Curbed, the popular real estate blog, is launching an online listings service that will compete with the likes of the New York Times, Craigslist, StreetEasy.com and ResidentialNYC.com.
Rather than aggregating listings from brokerages, as some listings services do, Curbed’s “Marketplace” page will only accept listings from brokers or sellers. It explains on the page: “We’re aiming to create an exchange in which a lack of sheer volume is made up for in quality of the listings and the pleasure of the browsing experience.” Curbed officially announced the service in a blog post yesterday.
Curbed, one of the real estate industry’s most-read blogs, says that the listings service is for brokers, buyers and sellers and will be set apart by “big, beautiful photographs and a blog-style layout of properties.” It boasts that its New York blog reaches over 300,000 unique visitors a month. The Curbed network, which includes Racked, Eater, various Los Angeles and San Francisco blogs and the travel blog Gridskipper, states that it receives a total of more than 1 million unique visitors per month.
Initially the listings will only include for-sale properties, which are brokered on an exclusive basis more often than rentals are.
Although the listing service is already up and running, with a free offer through Labor Day, it is being officially introduced after the holiday. Until then, Lockhart Steele, Curbed’s president and founder, said he would not discuss it.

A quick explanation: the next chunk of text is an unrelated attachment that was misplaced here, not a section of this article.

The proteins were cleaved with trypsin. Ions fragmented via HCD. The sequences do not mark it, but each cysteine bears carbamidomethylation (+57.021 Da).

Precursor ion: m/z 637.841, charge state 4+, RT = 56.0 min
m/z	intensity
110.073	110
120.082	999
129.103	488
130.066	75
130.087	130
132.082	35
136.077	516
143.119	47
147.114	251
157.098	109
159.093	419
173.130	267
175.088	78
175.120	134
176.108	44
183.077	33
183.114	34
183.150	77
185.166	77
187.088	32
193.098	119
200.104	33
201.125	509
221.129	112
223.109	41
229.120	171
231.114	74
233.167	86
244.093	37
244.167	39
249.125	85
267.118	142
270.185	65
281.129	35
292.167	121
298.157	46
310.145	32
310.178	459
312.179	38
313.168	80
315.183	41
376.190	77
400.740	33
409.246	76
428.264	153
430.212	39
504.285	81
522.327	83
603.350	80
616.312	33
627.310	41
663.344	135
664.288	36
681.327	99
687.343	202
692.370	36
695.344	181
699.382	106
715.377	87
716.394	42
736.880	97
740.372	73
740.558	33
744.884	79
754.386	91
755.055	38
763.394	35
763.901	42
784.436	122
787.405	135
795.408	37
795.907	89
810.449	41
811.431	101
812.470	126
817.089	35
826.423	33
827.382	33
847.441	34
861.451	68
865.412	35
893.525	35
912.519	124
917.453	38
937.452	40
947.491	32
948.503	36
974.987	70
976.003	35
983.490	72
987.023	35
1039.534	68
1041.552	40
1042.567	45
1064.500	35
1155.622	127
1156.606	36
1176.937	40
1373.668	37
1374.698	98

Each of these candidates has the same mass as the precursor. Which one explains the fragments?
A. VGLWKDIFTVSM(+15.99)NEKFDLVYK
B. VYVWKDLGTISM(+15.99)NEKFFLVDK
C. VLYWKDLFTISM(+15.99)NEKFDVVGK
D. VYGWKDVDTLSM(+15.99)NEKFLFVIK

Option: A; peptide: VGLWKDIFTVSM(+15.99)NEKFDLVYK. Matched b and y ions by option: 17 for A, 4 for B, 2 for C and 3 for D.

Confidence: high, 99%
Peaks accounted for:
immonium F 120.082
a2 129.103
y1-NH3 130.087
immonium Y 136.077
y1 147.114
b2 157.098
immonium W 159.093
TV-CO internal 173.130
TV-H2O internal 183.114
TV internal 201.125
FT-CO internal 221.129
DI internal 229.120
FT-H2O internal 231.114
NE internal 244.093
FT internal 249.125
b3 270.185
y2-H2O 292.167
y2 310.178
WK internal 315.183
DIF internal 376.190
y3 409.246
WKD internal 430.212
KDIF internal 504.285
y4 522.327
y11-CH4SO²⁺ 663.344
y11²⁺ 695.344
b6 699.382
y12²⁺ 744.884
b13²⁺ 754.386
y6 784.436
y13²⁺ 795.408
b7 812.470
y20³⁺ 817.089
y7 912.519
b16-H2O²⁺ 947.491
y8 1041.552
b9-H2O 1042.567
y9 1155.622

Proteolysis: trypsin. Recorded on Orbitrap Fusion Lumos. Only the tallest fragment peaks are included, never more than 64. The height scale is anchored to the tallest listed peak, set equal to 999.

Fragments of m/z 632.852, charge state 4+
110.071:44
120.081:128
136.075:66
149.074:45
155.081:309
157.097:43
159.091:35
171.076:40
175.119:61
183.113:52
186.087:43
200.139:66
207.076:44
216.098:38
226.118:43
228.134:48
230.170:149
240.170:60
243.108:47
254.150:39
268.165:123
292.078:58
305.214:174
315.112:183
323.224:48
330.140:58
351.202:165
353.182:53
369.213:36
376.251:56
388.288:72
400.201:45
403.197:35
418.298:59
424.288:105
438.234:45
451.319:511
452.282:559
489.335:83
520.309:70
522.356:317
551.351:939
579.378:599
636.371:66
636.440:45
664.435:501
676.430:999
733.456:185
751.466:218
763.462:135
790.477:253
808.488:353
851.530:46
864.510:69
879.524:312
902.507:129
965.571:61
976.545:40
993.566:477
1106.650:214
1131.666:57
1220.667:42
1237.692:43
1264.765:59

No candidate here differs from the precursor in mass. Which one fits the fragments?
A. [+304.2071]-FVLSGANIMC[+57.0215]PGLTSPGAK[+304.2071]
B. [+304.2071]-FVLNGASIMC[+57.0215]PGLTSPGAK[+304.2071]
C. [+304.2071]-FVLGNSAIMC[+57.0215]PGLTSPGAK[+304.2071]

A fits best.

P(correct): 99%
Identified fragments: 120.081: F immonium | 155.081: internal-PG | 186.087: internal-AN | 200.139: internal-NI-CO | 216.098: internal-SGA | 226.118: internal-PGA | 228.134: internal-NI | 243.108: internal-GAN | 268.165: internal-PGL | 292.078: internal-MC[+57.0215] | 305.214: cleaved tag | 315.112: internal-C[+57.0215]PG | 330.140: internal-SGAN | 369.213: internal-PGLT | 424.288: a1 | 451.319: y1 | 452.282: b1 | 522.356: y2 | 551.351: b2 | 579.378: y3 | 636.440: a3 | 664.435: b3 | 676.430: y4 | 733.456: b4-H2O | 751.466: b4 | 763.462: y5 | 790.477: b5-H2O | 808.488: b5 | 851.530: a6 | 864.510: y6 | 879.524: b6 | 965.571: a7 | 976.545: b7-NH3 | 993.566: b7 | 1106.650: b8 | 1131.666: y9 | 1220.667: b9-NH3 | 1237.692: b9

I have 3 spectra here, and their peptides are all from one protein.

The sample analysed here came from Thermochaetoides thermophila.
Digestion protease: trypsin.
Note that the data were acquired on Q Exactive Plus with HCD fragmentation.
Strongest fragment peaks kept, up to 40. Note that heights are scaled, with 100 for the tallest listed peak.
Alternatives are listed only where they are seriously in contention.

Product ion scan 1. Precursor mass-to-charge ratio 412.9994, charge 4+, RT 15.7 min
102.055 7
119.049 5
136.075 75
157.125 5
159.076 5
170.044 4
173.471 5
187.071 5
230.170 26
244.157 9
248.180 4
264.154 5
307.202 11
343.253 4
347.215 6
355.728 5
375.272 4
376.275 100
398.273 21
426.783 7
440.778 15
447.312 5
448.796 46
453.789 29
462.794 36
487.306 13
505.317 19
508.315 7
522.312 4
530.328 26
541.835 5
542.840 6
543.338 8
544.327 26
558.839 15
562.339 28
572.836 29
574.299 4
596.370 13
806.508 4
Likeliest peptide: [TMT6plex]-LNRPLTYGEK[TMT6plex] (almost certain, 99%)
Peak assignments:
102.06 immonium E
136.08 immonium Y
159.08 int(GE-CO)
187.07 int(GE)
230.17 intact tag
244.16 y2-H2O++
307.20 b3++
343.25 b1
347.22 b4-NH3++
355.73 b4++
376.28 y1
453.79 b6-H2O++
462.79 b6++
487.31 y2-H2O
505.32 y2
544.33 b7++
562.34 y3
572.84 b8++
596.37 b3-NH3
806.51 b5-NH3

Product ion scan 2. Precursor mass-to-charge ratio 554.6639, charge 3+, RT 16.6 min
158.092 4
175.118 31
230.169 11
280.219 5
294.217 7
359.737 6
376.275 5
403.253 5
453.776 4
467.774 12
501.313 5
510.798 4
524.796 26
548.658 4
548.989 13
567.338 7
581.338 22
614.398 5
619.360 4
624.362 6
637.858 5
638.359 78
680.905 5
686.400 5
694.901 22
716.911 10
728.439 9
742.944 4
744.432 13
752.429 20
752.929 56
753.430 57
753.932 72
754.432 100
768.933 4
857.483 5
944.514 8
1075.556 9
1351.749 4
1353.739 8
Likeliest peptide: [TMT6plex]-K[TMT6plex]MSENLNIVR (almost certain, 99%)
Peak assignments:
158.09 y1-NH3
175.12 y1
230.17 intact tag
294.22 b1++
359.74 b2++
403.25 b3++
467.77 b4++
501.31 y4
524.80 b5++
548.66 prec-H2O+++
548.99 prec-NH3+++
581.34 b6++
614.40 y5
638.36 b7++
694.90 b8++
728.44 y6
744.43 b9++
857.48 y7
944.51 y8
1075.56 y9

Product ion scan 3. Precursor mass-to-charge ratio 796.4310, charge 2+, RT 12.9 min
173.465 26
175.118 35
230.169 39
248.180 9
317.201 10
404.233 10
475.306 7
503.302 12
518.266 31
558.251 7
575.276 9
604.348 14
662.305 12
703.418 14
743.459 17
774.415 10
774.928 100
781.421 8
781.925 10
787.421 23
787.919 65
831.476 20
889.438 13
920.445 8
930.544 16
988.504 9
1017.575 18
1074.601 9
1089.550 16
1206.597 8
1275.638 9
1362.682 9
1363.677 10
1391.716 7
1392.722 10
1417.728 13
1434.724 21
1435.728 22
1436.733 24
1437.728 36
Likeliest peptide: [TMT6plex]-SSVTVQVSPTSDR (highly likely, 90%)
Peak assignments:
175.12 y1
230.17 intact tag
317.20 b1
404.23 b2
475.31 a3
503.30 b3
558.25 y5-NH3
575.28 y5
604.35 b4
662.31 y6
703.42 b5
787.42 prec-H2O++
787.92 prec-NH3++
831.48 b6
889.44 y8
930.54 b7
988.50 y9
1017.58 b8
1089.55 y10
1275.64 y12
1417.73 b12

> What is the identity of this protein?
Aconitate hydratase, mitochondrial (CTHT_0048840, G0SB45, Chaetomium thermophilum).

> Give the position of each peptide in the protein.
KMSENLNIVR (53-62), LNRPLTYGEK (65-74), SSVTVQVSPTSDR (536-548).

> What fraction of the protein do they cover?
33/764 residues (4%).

As of yesterday, the site had 60 listings, ranging in price from $199,000 to $6.97 million, and by agents from lesser-known firms to big players like Prudential Douglas Elliman and the Corcoran Group.
The listings’ order appeared to be random and presumably their validity will not be verified. A disclaimer says: “The site may contain errors or inaccuracies. We do not guarantee, and no reliance should be placed upon, the correctness or reliability of Curbed’s content.”
The new listing service joins the ranks of other such services that try to fill a hole left by Manhattan’s lacks of a real multiple listing service, said Paul Purcell, co-founder of Charles Rutenberg Realty in Manhattan and consulting firm Braddock + Purcell.
Curbed’s new service comes at a time when real estate firms are moving more of their services online. This year Corcoran decided to scale back its print advertising, no longer allowing classified ads to run in print.
But with so many similar online services, standing out will be tough, said Barak Dunayer, president of Barak Realty.
“I predict it will take them a while to compete,” Dunayer said.
Curbed’s postings will cost $90 to be included in a special section for a 30-day period. Agents will get their picture displayed, have posted direct links to their Web site and an unlimited number of photos and floor plans. For $300 more, the listings get posted on Curbed’s homepage and get posted in the site’s archives.